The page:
The Convention considers religious and church quarrels among the Ukrainians, as well as every kind of disturbance against the churches, as throwing a bone of discontentment, and thus distracting the attention of the people from the organized struggle for its State independence. Therefore, every kind of a quarrel against churches or between churches are to be considered nothing else but a ruinous activity, which will only benefit the enemies of the Ukrainian Nation. Every nation, whose lands are occupied by its enemies, must preserve harmony among its people, otherwise a fight is impossible, and all its dissensions among its people are instigated all the more by its enemies, who thus profit by the internal quarrels of the nation.



    The Convention considers the press the chief medium of promulgation, propaganda, and firm establishment of the ideals of the organization. Therefore, the Convention has decided that from now on every Siege 9member must be a subscriber of the Siege organ. The nearest referendum must abolish subscribing to the paper and limit the monthly dues so that they will take care of the upkeep of the Siege Organization as well as the publication of its organ. The Convention approved of the work of the present editor, and also approved of his continuing in this position.


    The next Siege Convention is to be held three years from now in Detroit, Michigan.


    The Convention annuls all decrees prior to the by-laws of this Convention that are not in accord with its final decisions.

    I Concerning Reinforcement of the Siege Organization The Convention thinks that it is necessary to make some fundamental changes in order to reinforce the organization. One of the changes will ...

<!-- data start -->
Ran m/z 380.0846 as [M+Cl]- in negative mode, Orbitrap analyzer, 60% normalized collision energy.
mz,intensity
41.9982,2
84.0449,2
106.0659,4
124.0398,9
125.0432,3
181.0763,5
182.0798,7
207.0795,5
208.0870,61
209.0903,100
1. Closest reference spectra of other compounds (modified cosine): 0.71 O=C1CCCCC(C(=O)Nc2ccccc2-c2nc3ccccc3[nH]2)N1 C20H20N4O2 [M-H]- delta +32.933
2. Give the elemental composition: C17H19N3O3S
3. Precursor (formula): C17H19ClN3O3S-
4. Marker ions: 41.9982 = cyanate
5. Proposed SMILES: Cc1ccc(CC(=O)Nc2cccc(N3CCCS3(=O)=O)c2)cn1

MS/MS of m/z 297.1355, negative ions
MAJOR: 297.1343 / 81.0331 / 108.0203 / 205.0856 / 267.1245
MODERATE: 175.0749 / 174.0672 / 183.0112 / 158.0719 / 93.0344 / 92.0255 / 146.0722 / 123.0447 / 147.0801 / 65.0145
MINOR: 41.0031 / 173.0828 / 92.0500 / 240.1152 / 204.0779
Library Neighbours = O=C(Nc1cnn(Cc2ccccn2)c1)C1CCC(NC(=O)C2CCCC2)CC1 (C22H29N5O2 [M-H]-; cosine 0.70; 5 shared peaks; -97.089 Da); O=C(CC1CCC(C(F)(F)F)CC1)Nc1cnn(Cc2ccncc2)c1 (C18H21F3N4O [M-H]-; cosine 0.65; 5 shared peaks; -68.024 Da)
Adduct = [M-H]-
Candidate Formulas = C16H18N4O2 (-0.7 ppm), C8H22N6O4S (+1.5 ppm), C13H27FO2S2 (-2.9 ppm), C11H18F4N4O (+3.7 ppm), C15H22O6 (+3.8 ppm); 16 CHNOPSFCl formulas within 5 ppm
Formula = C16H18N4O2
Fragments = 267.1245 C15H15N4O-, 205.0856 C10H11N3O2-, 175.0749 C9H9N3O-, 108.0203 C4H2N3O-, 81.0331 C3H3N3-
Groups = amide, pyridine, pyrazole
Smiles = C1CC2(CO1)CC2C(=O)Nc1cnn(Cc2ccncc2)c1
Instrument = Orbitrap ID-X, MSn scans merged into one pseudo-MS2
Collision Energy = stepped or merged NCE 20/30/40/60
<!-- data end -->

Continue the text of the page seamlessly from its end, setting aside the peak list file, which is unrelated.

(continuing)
III B 4, II B 2 d 1, II D 10, I A 1 a, III B 2, III E, III H, III C
  • Sitch -- April 01, 1925
    To the Ukrainian People of America!

    The Administration of the Ukrainian Student Association in Germany turns to their brothers in America for material aid for the Ukrainian students organized into this association. The basis of its appeal is the difficult and distressing circumstances in which these Ukrainian students at institutions of higher learning find themselves--students driven from their own soil by their enemies. We are sure that our brief petition will find an echo in the hearts of our brothers who always express their sympathy in such circumstances by extending the hand of brotherly aid, thereby rescuing these students from starvation, and at the same time paving the way for them in the world of truth and learning, to the honor and glory of the Ukrainian people. We hope that our brothers from across the sea will not turn us down this time, and the Administration of the association extends to all sincere contributors its highest thanks. Please send donations to the following address:


    Verein Ukrainischer Studenten in Deutschland, Berlin--Charlottenburg,

    4. Wieland Strasse 37. (Society of Ukrainian Students in Germany, Berlin--Charlottenburg, 4. Wieland Strasse 37.).

    The Administration of the Ukrainian Student Association in Germany turns to their brothers in America for material aid for the Ukrainian students organized into this association. The basis of its ...

    II D 10, III H